“I think it’s inevitable that men will gather together and club each other to death,” he says. “I don’t think you can pin that one on women. If women were running Afghanistan things would be great.”

Selected by Pat Harrington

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Culture Vulture: our guide to the week’s entertainment

Sunday 8 May 2022

Jazz All Stars: Cheltenham At 25 BBC4 8pm

Gregory Porter, Paloma Faith, Joe Stilgoe, Vanessa Haynes and Tommy Blaize, alongside new artists, perform some of the greatest jazz hits of the past 120 years.

Afghanistan: No Country for Women ITV 10.15pm

British-Iranian correspondent Ramita Navai powerfully exposes the reality of life for women under Taliban rule in Afghanistan: No Country for Women. In this documentary for ITV’s Bafta-winning Exposure strand, Navai secretly films in a jail where she discovers women being held by the Taliban without trial or charge, their fate often unknown to their families.

Ramita Navai uncovers evidence of Taliban officials using violence to forcibly marry young girls, as she accompanies an underground network of female activists on dangerous missions to rescue women hunted by the Taliban and joins a women’s protest that is broken up by their security forces.

Over the course of six months, ITV’s Exposure has investigated the Taliban’s treatment of women – and uncovered abuses that have never been reported before. Speaking Dari, one of the main languages of Afghanistan, Ramita Navai gains access to rarely visited areas undetected, gathering evidence.

In northern Afghanistan the team investigated reports that women had been disappearing without trace since the Taliban gained power. Highly-placed contacts told Navai the women had been jailed by the Estegabaarat, the Taliban Intelligence Service, for so- called ‘moral crimes’, such as travelling without a male relative. They alleged the arrests were being kept secret. “The Taliban want international recognition. They want to show women are OK and they do not have problems.”

Filming with a hidden camera, the team gained access to a major prison where they suspected the missing women were being held. They discovered around forty of the women huddled in a courtyard, with others in nearby cells. Those Navai spoke with said they were held without trial or charge.

Later, a few families negotiated the release of their daughter and the programme follows them as they are reunited with their families. They described being tasered and beaten, adding that officials pressured them to marry Taliban fighters. They resisted but one girl told Navai, “They detained other girls, 5 or 6 days after us, and they forced them to marry Talibs to get their freedom.”

The programme speaks to Najia Soroush who founded Radio Sada-e-Banowan, the Voice of Women. Although she is the station director the Taliban have decreed she must visit only when the offices are empty. None of her female staff have been able to return to work and she says she receives threats. She said: “Before we had programmes with music. Girls could host live talk shows and there was laughter. Before, a girl could joke with a boy, but we can’t do that anymore.”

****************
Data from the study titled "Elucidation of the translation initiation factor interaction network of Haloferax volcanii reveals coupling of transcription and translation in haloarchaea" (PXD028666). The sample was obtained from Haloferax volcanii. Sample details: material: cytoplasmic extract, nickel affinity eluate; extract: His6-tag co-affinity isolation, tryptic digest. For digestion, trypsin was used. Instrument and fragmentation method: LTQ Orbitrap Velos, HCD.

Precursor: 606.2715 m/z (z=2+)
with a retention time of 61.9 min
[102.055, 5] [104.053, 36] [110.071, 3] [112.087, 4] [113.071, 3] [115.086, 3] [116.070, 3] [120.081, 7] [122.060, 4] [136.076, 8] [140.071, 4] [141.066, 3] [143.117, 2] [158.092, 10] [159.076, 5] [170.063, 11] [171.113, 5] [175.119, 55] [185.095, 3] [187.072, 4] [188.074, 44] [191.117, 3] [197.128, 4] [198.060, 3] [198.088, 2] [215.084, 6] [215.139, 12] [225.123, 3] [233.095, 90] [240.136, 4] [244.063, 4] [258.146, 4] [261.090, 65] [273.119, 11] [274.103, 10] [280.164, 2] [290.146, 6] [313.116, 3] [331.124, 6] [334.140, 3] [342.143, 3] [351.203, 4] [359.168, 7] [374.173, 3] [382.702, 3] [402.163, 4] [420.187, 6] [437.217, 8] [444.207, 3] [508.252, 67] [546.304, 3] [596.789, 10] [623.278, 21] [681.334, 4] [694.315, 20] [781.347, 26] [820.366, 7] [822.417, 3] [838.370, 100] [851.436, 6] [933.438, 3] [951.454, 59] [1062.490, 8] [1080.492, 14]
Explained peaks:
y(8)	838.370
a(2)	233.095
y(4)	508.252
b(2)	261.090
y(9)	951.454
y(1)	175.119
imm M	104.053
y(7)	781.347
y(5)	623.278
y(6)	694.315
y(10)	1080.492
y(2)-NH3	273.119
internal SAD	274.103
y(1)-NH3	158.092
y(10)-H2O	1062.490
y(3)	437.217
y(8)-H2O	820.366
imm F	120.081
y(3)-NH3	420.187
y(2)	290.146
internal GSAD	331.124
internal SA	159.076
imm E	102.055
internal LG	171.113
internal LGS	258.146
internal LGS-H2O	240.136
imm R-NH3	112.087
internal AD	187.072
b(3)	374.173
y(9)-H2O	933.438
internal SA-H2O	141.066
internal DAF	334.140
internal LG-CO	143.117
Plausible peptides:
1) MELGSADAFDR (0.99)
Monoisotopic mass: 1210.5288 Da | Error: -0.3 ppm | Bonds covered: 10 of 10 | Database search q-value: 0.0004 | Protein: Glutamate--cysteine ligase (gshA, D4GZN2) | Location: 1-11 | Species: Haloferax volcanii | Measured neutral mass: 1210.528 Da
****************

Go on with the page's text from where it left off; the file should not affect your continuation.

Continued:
In the capital, Kabul, the team join an underground network of young women who live in hiding, operating secret safe houses for those on the run from the Taliban. The team follows the network on a risky mission to rescue an exhausted and frightened woman and her family. Before the regime, the woman was a journalist and the Taliban are now hunting for her. She showed Navai a recent picture of her brother, whom she says the Taliban had branded with a red-hot poker in an attempt to force him to reveal her whereabouts. She tells Navai, “You wouldn’t do this to an animal but they do it to humans. Why? Because I am a journalist.” Navai meets other women who say relatives have been tortured, as the Taliban search for them.

Navai tells Government spokesperson Bilal Karimi about what the team have found. He denies these things can have happened and says they are ‘lies’ and ‘baseless claims’. “We tell everyone that you must follow Islamic standards. We will never allow our men to commit such indecent acts. Other countries should not impose on us what is good for them. We have our own culture, interests and values. The international community must now allow us to build a government for ourselves.”

Monday 9 May 2022

Beyond Belief: Fierce and Feminine: Kali and Shakti BBC RADIO 4 16:30

Visiting the British Museum to see a brand new sculpture of the fearsome Hindu Goddess Kali, Ernie Rea explores the idea of Shakti, a divine feminine force.

Fergal Keane: Living With PTSD BBC2 9pm

BBC Special Correspondent Fergal Keane has covered conflict and brutality for more than 30 years.

From Kigali to Baghdad to Belfast, he was always at the heart of the story and became a trusted BBC face, known for reporting with humanity and extraordinary empathy. But off screen, Fergal struggled to keep another story from overwhelming him. He was suffering from an acute form of post-traumatic stress disorder. In 2020, Fergal went public with his diagnosis of PTSD.

In this film, Fergal lays bare its impact on himself, and others like him. Fergal explores how post-traumatic stress disorder led him to consider withdrawing from conflict reporting in a personal new film for Horizon. Fergal also investigates the latest scientific thinking behind PTSD and its treatment.